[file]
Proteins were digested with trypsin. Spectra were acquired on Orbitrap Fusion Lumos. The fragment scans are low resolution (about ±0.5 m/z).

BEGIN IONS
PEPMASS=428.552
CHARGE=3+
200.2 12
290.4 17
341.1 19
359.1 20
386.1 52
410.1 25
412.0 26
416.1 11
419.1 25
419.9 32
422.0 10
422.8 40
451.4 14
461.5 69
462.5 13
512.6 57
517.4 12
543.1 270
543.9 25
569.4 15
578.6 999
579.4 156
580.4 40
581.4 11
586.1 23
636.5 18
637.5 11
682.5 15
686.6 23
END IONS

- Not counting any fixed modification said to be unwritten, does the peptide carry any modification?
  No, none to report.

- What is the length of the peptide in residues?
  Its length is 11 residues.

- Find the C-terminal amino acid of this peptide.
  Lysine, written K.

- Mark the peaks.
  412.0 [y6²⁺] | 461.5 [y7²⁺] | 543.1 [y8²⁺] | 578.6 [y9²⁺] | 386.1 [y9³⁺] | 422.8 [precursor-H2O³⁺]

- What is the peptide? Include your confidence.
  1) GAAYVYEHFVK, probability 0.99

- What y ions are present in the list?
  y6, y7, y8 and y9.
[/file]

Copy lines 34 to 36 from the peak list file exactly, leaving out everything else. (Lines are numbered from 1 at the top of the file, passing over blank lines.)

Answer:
END IONS

- Not counting any fixed modification said to be unwritten, does the peptide carry any modification?
  No, none to report.